Understanding Entrapment In Canada

How far can undercover police officers go when trying to catch someone committing a crime? In Canada, laws surrounding entrapment are designed to protect defendants when law enforcers overstep their boundaries and end up coercing or influencing citizens into committing crimes.

But what distinguishes entrapment from permitted investigative techniques? We’re going to take a closer look:

What Constitutes Entrapment?

Leading or manipulative techniques employed by law enforcement officers can persuade someone to commit a crime that they wouldn’t have committed otherwise. If a citizen is influenced to commit a wrongdoing by a police officer (not a regular citizen), it may be considered entrapment. 

The difference is this: rather than the individual deciding to engage in criminal activity, their decision is made for them by an officer. Therefore, they should not be held liable for their actions.

Entrapment can be used as a defence for those who are unlawfully prosecuted. If a law enforcer engages in trickery, deception, and coercion to make someone commit a crime, it may cause a citizen to act in a way they typically would not have.

If a judge rules that entrapment is involved in a case, the charges will often be dismissed, or some evidence will be discarded. 

An Example of Entrapment

A recent case in Canada has brought this defence to light, known as R. v. Ahmad. In it, the police received a tip that the two defendants were part of a “dial-a-dope” operation. The officers called the number, arranged to purchase drugs, and then arrested the individuals. 

However, the question arose about whether the law enforcers had reasonable suspicion to believe that the defendant was selling drugs before calling. This resulted in deliberation about whether entrapment had occurred. 

Of the two individuals that were arrested, one entrapment case was dismissed, while the other was accepted. With the first defendant, the police were able to authenticate the tip before calling the individual. But with the second, the tip was not verified, and therefore the police had no reasonable suspicion to suspect drug trafficking before making the call.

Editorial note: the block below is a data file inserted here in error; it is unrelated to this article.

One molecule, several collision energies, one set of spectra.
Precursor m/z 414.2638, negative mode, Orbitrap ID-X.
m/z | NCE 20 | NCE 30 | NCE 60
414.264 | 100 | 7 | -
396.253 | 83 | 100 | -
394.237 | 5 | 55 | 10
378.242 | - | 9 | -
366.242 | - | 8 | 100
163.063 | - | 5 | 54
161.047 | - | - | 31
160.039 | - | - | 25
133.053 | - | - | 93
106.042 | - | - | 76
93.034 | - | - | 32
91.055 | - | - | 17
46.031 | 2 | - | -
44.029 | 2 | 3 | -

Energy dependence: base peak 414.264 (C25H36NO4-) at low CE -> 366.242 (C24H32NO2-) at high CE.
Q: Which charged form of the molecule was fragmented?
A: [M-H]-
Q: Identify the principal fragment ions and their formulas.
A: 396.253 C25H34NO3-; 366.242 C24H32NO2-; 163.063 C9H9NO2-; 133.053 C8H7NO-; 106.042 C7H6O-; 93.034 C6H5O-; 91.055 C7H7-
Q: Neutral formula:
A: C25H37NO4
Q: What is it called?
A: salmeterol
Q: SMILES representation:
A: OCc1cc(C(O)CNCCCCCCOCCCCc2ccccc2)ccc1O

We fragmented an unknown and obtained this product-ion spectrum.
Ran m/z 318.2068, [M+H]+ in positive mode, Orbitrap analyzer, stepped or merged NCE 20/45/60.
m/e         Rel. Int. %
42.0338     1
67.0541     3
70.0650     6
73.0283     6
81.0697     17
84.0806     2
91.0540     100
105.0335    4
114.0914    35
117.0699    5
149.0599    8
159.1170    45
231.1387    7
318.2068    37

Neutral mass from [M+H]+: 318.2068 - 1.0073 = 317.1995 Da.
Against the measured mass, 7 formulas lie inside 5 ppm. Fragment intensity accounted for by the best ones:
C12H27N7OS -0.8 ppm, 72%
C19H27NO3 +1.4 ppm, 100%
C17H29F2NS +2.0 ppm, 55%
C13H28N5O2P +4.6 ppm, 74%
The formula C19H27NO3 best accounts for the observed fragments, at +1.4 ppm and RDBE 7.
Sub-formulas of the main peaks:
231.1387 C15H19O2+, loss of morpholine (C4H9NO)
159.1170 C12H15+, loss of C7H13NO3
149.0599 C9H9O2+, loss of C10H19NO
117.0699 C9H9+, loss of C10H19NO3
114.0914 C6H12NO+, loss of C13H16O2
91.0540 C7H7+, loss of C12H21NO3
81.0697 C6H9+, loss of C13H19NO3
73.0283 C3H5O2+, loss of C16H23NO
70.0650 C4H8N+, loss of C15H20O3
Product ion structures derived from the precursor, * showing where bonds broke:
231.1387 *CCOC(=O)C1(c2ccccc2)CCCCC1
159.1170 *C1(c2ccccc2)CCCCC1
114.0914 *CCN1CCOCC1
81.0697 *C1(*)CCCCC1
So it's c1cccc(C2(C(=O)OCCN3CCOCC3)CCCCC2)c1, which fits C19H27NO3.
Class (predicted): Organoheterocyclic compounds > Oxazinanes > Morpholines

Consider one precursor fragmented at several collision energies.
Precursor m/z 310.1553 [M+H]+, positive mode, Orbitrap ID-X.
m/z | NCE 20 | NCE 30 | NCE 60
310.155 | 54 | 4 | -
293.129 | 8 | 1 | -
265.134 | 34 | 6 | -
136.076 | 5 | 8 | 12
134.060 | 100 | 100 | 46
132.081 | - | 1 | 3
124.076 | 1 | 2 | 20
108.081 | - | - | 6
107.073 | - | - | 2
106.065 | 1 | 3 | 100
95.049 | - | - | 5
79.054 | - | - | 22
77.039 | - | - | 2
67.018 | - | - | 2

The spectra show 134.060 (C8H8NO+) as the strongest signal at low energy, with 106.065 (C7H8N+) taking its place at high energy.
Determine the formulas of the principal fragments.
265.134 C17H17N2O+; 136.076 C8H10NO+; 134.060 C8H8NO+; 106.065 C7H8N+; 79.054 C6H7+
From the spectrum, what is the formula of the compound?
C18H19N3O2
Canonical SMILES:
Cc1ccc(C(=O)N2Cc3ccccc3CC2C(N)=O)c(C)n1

Are There Exclusions to Entrapment?

Yes. For crimes that involve bodily harm, murder, or violence, entrapment cannot be used as a defence. Entrapment is more commonly involved in offences like drug trafficking, soliciting prostitution, or theft.

How Do You Prove Entrapment?

It’s up to the defendant and their lawyer to prove that entrapment has taken place. 

Here are a few questions that can help you determine if entrapment is involved in a case:

  • Has the defendant been exploited or taken advantage of, either psychologically or emotionally?
  • How many times did the officer engage with the individual to commit the crime before it occurred? Specifically, were there repeated attempts to facilitate the crime?
  • What techniques were used by the police officer to interact with the defendant? Did they threaten the defendant?

The law states that officers must have a reasonable suspicion to believe an individual will commit a crime before pursuing them. Otherwise, it can be seen as an abuse of power.

Do you suspect that entrapment was involved in your case? A Winnipeg-based criminal lawyer can help. Matt Gould has years of experience with defending charges like drug offences, impaired driving, and youth offences. Call or text 24 hours a day to schedule a free consultation.